3.Write at least five fractions in each column. The numerator and denominator in each fraction you write must be greater than the numerator and denominator in the starting fraction.
4.Choose one fraction from each column and explain how you know it belongs there. For example, write: I know that is greater than because____________.
5. You may use only one fraction that is equivalent to 1 whole, such as 5/5 or 11/11 or any fraction with the same numerator and denominator.
6. If you think of a fraction that follows the rule, but you’re not sure in which column it belongs, write it to the side and bring it to class for a discussion of “hard” fractions.
I explained to the students what they were to do. I emphasized the fifth rule. “This is so you’ll have the chance to stretch your thinking beyond fractions that are equivalent to one,” I said.
The next day, I had students report about what they had learned from the assignment. (See Figures 1–3.)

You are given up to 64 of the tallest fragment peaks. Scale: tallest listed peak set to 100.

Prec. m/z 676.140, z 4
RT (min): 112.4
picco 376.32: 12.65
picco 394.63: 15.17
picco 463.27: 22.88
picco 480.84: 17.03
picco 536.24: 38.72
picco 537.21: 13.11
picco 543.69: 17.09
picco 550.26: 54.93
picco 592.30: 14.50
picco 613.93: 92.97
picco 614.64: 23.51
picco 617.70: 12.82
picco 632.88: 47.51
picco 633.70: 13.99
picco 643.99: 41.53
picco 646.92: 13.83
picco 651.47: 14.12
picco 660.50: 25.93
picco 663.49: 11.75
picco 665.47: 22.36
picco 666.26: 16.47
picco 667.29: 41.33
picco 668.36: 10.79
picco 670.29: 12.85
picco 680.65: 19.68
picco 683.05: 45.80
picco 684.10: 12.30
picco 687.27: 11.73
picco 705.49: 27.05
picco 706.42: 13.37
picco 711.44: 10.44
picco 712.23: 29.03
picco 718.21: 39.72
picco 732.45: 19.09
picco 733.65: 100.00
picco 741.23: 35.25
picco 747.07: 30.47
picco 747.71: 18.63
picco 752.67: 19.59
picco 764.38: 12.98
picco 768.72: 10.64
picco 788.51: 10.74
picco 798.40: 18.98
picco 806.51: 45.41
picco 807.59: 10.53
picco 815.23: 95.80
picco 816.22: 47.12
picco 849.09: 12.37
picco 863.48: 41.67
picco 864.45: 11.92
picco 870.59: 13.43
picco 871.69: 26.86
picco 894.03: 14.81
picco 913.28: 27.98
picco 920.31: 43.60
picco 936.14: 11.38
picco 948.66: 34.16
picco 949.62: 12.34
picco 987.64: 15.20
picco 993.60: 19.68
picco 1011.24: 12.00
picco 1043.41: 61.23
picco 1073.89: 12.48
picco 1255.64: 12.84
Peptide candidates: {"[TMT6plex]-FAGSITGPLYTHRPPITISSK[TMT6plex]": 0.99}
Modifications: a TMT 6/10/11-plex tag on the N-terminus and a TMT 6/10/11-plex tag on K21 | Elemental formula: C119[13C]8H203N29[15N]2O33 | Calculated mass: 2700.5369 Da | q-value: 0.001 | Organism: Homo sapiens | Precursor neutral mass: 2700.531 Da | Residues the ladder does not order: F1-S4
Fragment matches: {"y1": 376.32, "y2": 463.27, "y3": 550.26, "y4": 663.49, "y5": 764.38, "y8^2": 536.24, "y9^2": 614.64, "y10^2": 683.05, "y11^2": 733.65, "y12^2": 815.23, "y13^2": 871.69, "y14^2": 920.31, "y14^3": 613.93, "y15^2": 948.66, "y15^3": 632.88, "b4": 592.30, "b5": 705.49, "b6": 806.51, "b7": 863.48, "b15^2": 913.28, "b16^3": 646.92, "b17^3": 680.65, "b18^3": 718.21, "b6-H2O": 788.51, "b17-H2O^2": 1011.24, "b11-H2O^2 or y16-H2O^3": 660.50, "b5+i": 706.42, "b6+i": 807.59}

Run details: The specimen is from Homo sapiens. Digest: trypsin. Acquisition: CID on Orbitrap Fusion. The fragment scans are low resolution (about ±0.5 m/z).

“Getting fractions that are bigger is easy,” Sam said. “You just have to use fractions that have a bigger numerator. Then it’s more than one, so you’re sure it works.”
“I rolled four-fifths,” Lily said. “But I thought it was too hard, so I rolled again.”
“Did anyone think of a fraction that was too hard to place in one of the columns?” I asked. No one reported having this problem.
“Let’s try the activity for one of your fractions,” I then said. “Raise your hand if you think that the fraction you rolled would be particularly interesting for the class.” Josh suggested three-fifths. I ruled columns and started the activity. We continued for about fifteen minutes. I then added Nicholas’s Game to our choice list and switched to another activity.
From Online Newsletter Issue Number 5, Spring 2002
Teaching Arithmetic: Lessons for Introducing Fractions, Grades 4–5
by Marilyn Burns